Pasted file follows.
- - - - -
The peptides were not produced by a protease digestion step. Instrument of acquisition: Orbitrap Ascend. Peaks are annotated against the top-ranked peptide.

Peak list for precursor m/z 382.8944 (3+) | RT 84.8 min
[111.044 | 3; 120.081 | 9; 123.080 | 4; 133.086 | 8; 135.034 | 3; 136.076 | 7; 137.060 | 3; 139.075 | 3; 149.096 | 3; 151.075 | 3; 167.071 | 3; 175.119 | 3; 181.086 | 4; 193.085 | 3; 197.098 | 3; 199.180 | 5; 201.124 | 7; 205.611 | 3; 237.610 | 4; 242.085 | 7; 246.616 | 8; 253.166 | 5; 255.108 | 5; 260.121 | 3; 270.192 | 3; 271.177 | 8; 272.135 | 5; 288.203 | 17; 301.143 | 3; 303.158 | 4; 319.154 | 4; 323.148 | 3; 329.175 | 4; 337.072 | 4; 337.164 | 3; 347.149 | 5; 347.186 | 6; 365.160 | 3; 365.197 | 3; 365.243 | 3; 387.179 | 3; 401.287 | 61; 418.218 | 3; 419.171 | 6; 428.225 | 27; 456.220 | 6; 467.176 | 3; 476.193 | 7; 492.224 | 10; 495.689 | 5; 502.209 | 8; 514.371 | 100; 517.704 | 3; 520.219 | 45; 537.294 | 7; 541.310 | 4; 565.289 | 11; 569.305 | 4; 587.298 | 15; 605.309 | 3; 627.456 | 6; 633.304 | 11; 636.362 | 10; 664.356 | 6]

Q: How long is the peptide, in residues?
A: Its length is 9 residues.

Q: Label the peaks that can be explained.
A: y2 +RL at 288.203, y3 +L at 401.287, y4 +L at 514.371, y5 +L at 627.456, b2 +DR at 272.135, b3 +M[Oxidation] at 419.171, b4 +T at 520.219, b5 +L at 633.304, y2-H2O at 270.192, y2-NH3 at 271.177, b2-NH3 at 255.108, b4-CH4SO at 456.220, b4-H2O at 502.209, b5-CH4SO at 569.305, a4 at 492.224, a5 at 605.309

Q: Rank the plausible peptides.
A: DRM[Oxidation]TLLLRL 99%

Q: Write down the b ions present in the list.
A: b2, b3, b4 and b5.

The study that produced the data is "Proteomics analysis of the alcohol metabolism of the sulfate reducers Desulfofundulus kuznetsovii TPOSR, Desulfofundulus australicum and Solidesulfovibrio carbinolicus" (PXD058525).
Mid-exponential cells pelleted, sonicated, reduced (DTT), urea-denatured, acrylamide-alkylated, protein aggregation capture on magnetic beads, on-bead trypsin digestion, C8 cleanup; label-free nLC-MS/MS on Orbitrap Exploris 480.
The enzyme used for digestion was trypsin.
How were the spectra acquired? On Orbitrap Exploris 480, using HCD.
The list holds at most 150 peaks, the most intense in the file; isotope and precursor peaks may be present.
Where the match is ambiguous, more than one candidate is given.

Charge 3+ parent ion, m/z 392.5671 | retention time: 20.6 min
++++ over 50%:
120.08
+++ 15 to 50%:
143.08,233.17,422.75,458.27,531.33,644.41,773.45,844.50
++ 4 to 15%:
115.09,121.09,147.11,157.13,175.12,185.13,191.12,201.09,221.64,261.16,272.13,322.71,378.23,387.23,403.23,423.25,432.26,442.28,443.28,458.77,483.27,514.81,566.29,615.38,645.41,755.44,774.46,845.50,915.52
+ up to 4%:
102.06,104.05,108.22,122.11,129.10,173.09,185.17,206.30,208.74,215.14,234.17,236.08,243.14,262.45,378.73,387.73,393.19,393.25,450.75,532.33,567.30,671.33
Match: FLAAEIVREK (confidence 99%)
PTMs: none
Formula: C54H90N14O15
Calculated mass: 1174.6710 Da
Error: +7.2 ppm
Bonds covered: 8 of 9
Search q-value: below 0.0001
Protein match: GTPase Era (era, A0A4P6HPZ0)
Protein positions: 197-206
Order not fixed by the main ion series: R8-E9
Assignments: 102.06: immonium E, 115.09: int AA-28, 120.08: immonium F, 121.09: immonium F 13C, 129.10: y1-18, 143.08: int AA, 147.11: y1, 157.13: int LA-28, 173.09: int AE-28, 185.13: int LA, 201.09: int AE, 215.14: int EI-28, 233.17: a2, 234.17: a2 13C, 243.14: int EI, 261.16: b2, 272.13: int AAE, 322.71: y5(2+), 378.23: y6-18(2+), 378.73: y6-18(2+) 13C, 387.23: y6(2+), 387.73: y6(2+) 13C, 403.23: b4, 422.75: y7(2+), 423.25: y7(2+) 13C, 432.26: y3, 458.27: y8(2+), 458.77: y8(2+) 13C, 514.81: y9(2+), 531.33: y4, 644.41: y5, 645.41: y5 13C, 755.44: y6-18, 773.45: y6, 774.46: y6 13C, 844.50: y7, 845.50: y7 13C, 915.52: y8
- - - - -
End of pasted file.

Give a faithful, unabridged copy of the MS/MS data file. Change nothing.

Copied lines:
The peptides were not produced by a protease digestion step. Instrument of acquisition: Orbitrap Ascend. Peaks are annotated against the top-ranked peptide.

Peak list for precursor m/z 382.8944 (3+) | RT 84.8 min
[111.044 | 3; 120.081 | 9; 123.080 | 4; 133.086 | 8; 135.034 | 3; 136.076 | 7; 137.060 | 3; 139.075 | 3; 149.096 | 3; 151.075 | 3; 167.071 | 3; 175.119 | 3; 181.086 | 4; 193.085 | 3; 197.098 | 3; 199.180 | 5; 201.124 | 7; 205.611 | 3; 237.610 | 4; 242.085 | 7; 246.616 | 8; 253.166 | 5; 255.108 | 5; 260.121 | 3; 270.192 | 3; 271.177 | 8; 272.135 | 5; 288.203 | 17; 301.143 | 3; 303.158 | 4; 319.154 | 4; 323.148 | 3; 329.175 | 4; 337.072 | 4; 337.164 | 3; 347.149 | 5; 347.186 | 6; 365.160 | 3; 365.197 | 3; 365.243 | 3; 387.179 | 3; 401.287 | 61; 418.218 | 3; 419.171 | 6; 428.225 | 27; 456.220 | 6; 467.176 | 3; 476.193 | 7; 492.224 | 10; 495.689 | 5; 502.209 | 8; 514.371 | 100; 517.704 | 3; 520.219 | 45; 537.294 | 7; 541.310 | 4; 565.289 | 11; 569.305 | 4; 587.298 | 15; 605.309 | 3; 627.456 | 6; 633.304 | 11; 636.362 | 10; 664.356 | 6]

Q: How long is the peptide, in residues?
A: Its length is 9 residues.

Q: Label the peaks that can be explained.
A: y2 +RL at 288.203, y3 +L at 401.287, y4 +L at 514.371, y5 +L at 627.456, b2 +DR at 272.135, b3 +M[Oxidation] at 419.171, b4 +T at 520.219, b5 +L at 633.304, y2-H2O at 270.192, y2-NH3 at 271.177, b2-NH3 at 255.108, b4-CH4SO at 456.220, b4-H2O at 502.209, b5-CH4SO at 569.305, a4 at 492.224, a5 at 605.309

Q: Rank the plausible peptides.
A: DRM[Oxidation]TLLLRL 99%

Q: Write down the b ions present in the list.
A: b2, b3, b4 and b5.

The study that produced the data is "Proteomics analysis of the alcohol metabolism of the sulfate reducers Desulfofundulus kuznetsovii TPOSR, Desulfofundulus australicum and Solidesulfovibrio carbinolicus" (PXD058525).
Mid-exponential cells pelleted, sonicated, reduced (DTT), urea-denatured, acrylamide-alkylated, protein aggregation capture on magnetic beads, on-bead trypsin digestion, C8 cleanup; label-free nLC-MS/MS on Orbitrap Exploris 480.
The enzyme used for digestion was trypsin.
How were the spectra acquired? On Orbitrap Exploris 480, using HCD.
The list holds at most 150 peaks, the most intense in the file; isotope and precursor peaks may be present.
Where the match is ambiguous, more than one candidate is given.

Charge 3+ parent ion, m/z 392.5671 | retention time: 20.6 min
++++ over 50%:
120.08
+++ 15 to 50%:
143.08,233.17,422.75,458.27,531.33,644.41,773.45,844.50
++ 4 to 15%:
115.09,121.09,147.11,157.13,175.12,185.13,191.12,201.09,221.64,261.16,272.13,322.71,378.23,387.23,403.23,423.25,432.26,442.28,443.28,458.77,483.27,514.81,566.29,615.38,645.41,755.44,774.46,845.50,915.52
+ up to 4%:
102.06,104.05,108.22,122.11,129.10,173.09,185.17,206.30,208.74,215.14,234.17,236.08,243.14,262.45,378.73,387.73,393.19,393.25,450.75,532.33,567.30,671.33
Match: FLAAEIVREK (confidence 99%)
PTMs: none
Formula: C54H90N14O15
Calculated mass: 1174.6710 Da
Error: +7.2 ppm
Bonds covered: 8 of 9
Search q-value: below 0.0001
Protein match: GTPase Era (era, A0A4P6HPZ0)
Protein positions: 197-206
Order not fixed by the main ion series: R8-E9
Assignments: 102.06: immonium E, 115.09: int AA-28, 120.08: immonium F, 121.09: immonium F 13C, 129.10: y1-18, 143.08: int AA, 147.11: y1, 157.13: int LA-28, 173.09: int AE-28, 185.13: int LA, 201.09: int AE, 215.14: int EI-28, 233.17: a2, 234.17: a2 13C, 243.14: int EI, 261.16: b2, 272.13: int AAE, 322.71: y5(2+), 378.23: y6-18(2+), 378.73: y6-18(2+) 13C, 387.23: y6(2+), 387.73: y6(2+) 13C, 403.23: b4, 422.75: y7(2+), 423.25: y7(2+) 13C, 432.26: y3, 458.27: y8(2+), 458.77: y8(2+) 13C, 514.81: y9(2+), 531.33: y4, 644.41: y5, 645.41: y5 13C, 755.44: y6-18, 773.45: y6, 774.46: y6 13C, 844.50: y7, 845.50: y7 13C, 915.52: y8